Requirements are an often misunderstood necessity of software testing. Furthermore, the ways in which they are used changes depending whether you are using them in the context of classical or agile testing. Understanding Requirements aims to introduce the most common terms and concepts used in determining requirements, as well as their relationship to each other within classical and agile methodologies.

1. Motivation

System engineering literature is filled with countless inconsistent terminologies and vocabularies concerning requirements. The overall goal of this document is to introduce some of the most common terms and concepts used in describing requirements in agile and classical system engineering. It is worth mentioning that we don’t intend to flood you with myriad examples, which by themselves are vague in nature; rather, we aim to emphasize the fundamental distinctions and relationships of requirements in both the classical and agile worlds. Bear in mind that the explanations given below are by no means the industry standard, insofar as a standard exists at all. This document should rather be viewed as a primary basis for creating a common understanding about requirements. Having that said, let us dive into the topic. A requirement in its most general form is defined as follows:

A requirement is a condition or capability that must be met or possessed by a system or system component to satisfy a contract, standard, specification, or any other formally imposed documentation. Hence, a requirement represents a condition or capability required by a user to solve a problem or to achieve an objective.

Wow, looks like a bunch of lawyers wrote that definition. However, it will do quite well for now. In order to reassure those who are worried about that apparently vague definition, it is noted that this concept is developed further in the subsequent sections.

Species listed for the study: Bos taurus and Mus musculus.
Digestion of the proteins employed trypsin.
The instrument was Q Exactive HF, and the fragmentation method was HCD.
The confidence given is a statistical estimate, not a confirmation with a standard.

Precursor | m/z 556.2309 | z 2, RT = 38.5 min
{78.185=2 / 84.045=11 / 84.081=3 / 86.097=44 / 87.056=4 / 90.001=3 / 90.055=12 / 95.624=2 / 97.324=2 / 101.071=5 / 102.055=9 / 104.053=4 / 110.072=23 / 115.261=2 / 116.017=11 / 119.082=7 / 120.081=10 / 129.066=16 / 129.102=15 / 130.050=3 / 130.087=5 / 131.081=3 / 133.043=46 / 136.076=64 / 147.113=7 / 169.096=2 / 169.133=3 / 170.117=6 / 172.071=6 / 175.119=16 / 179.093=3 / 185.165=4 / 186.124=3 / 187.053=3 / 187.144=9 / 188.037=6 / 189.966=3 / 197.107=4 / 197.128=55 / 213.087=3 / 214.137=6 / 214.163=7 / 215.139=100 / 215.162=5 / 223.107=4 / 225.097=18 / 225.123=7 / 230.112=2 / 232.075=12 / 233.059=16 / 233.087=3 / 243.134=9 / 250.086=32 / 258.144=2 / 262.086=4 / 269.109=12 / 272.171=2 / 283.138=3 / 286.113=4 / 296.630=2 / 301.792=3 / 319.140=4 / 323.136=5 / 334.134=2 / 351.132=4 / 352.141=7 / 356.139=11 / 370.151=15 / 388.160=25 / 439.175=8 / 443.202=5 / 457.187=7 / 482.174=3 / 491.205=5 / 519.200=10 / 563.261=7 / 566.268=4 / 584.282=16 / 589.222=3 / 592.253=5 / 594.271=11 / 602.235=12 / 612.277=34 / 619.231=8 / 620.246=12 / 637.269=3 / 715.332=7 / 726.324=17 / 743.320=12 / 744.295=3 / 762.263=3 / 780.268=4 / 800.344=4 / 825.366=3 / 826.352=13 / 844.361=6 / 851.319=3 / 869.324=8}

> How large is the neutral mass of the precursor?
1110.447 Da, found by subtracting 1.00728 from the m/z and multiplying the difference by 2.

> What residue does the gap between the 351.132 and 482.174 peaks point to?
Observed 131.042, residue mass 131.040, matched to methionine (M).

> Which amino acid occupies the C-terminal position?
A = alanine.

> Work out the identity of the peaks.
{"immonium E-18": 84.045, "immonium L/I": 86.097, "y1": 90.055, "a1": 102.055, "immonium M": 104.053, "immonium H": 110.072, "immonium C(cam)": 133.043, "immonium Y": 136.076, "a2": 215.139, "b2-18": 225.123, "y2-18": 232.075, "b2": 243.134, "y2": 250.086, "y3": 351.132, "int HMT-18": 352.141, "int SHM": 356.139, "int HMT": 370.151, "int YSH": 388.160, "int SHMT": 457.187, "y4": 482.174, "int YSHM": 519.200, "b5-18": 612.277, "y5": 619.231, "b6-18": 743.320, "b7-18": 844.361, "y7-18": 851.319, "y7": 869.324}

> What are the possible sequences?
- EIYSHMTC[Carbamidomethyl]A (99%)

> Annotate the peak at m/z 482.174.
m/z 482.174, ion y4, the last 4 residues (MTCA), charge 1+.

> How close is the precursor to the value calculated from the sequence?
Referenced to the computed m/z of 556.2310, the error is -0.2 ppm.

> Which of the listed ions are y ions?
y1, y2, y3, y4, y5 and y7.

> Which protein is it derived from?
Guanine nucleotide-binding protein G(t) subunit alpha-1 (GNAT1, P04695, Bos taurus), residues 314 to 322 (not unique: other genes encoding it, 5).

2. Classical World

First of all, it is worth noting that the term “classical software development” is just a collective title for numerous traditional models (e.g. waterfall, v-model) applied in software development and testing. In this section the requirements and their relationships that evolve through these models are briefly summarized.

2.1 Stakeholder Need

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2.2 Feature

Understanding Requirements chart

Clearly, these abstract stakeholder needs must be stated in more concrete terms to move towards implementation. That means we have already reached the hard part, i.e. to form a concrete solution to the problems and objectives identified by the stakeholder needs. These more concrete terms are simply called features. Together with the associated stakeholder needs, the features are usually cited in a vision document that highlights the overall intent and purpose of the system being built. By defining “features”, we have moved from the problem domain into thesolution domain.

A feature represents a service that the system provides to fulfill one or more stakeholder needs.

Furthermore, these features aim to describe a desired and/or not desired behavior of the system in the user’s language. For that reason alone, these concrete terms are also referred to as user requirements. These features express what is needed rather than how it must be achieved. As a result, one can conclude that each stakeholder need can be translated into one or more features, and each feature can provide a service that fulfills one or more stakeholder needs. […]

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